Tonawanda News — For the past handful of years, the advent of spring has meant something more than school break and Easter egg hunts for Drake Elementary School sixth-graders.
The annual March Madness basketball game — which has outgrown the Drake gymnasium and now takes place at a North Tonawanda Middle School gym packed with students, teachers, parents and grandparents — involves Drake’s sixth-grade “upperclassmen” in a hours-long game that they’ve worked toward for weeks.
But this year, there was a little extra something special.
Drake sixth-grader Kale Shiesley, 11, who has Spinal Muscular Atrophy and uses a wheelchair to get around, has attended the school since kindergarten and has witnessed the growth of the March Madness event, said his mother, Bonnie Litten-Shiesley.
“For the past six years, Mr. Keohane, the gym teacher, has put on this March Madness, this tournament,” Litten-Shiesley said. “He called me last week and said, ‘I’ve been working with Kale, and it would be great if Kale could play in the March Madness this year.’ ... He modified the game for Kale and if I was OK with that, he would love to have Kale play in the tournament.”
“Kale came home that day with a big smile on his face. He was bubbly and bouncing around. For a week now, this is all I’ve really heard about. He’s very, very excited.”
Teacher Rob Keohane said that he started the event, which marks the culmination of the physical education basketball unit, in 2007, his first year at Drake. The students look forward to it for years, and eagerly await their sixth-grade class assignments to find out what team they’ll be on and to design their own T-shirt jerseys for the game.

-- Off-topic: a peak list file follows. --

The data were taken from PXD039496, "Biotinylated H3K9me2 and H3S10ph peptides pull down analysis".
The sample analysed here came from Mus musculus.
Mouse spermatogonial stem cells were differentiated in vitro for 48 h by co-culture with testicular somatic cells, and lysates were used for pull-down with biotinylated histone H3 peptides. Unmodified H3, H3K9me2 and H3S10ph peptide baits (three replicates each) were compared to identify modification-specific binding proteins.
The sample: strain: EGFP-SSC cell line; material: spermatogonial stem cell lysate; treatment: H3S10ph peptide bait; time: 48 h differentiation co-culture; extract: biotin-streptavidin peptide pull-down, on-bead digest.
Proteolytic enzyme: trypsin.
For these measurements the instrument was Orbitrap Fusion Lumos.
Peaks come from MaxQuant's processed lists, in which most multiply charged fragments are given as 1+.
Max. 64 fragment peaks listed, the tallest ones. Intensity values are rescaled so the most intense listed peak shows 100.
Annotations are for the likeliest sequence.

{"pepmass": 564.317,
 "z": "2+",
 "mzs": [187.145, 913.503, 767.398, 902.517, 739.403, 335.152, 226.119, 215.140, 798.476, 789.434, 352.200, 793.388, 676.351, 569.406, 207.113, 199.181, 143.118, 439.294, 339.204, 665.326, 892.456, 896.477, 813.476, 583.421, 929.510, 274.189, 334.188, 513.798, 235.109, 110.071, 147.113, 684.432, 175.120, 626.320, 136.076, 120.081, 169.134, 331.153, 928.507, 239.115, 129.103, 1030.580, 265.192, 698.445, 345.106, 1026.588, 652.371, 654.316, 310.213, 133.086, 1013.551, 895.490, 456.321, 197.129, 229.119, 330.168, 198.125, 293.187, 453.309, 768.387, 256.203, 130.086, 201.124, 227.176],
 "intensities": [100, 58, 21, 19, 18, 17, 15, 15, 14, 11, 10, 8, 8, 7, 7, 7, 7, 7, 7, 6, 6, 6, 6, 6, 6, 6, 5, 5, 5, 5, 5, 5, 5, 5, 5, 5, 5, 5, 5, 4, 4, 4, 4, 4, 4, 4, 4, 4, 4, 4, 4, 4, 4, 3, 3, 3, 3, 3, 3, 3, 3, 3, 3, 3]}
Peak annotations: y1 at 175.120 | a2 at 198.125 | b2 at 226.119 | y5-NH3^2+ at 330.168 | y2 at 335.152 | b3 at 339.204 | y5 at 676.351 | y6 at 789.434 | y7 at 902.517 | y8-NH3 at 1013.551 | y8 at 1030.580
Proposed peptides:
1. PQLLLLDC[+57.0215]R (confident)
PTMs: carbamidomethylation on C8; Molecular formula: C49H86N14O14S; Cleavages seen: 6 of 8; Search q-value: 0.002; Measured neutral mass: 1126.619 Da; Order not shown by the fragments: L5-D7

Kale, Keohane said, was no exception.
“I’ve had Kale since first grade. The kid is phenomenal,” he said. “Ever since first and second grade, he’s talked about March Madness, and there was no way I was going to exclude him.”
Keohane obtained a small basketball hoop and worked with Kale for weeks leading up to the event. Kale also made his own jersey for the event, choosing No. 8, his mom’s old basketball number.
At the game March 28, Kale was able to take shots at the two-minute marks and other times, scoring 12 points as his classmates — and family, including his mom, dad Kevin Shiesley and sister Kyler — cheered.
“He’s a big part of that sixth-grade class,” Keohane said. “Just because he can’t shoot at a 10-foot basketball hoop shouldn’t mean he can’t take part. He’s always smiling, always in a good mood. He’s just a good kid to be around.
“The kids are so supportive. They love Kale. ... The kids accept him and I pray he’s going to be as accepted when he gets to middle school. They don’t look at him as a person with a disability, he’s just physically challenged. ... And Kale has got a great attitude.”
While Keohane put the credit on Kale, the family lauded the teacher the students call “Mr. K” for making it all work.
“I commend Mr. K for thinking out of the box. He’s taking a chance and making it work,” Litten-Shiesley said. “It’s been a good, heartfelt week. It’s good to see Kale so positive. He’s been on a high, just ... happy. That’s what you want.”
Patricia Adler, Drake Elementary principal, also credited Keohane for his efforts.
“He’s very sensitive to students with special needs, and he does a great job,” she said.
For his part, Kale said that he was excited to be on the court, but not by all the attention.
“It was fun,” he said. “It was very exciting. ... But it was nerve-wracking. I was nervous to shoot.’
“It made me feel happy.”
As for Keohane, Kale said, “He’s the best”
While the game is done for the year, the family’s battle continues. Litten-Shiesley, who serves as president of the Western New York chapter of the Families of SMA, said that Aug. 3 will mark its 10th Annual SMArt walk for a cure, which takes place at Beaver Island State Park. She said they hope to break a record this year and raise $100,000 toward the cause.
When Kale was diagnosed in 2003, at 18 months old, she said, there was no treatment and no cure for SMA. There are now treatments, so a cure may be on its way.
“Where there’s a will, there’s a way,” she said. “We’ve always felt that way with Kale. It might not be the same way, but it’s Kale’s way.”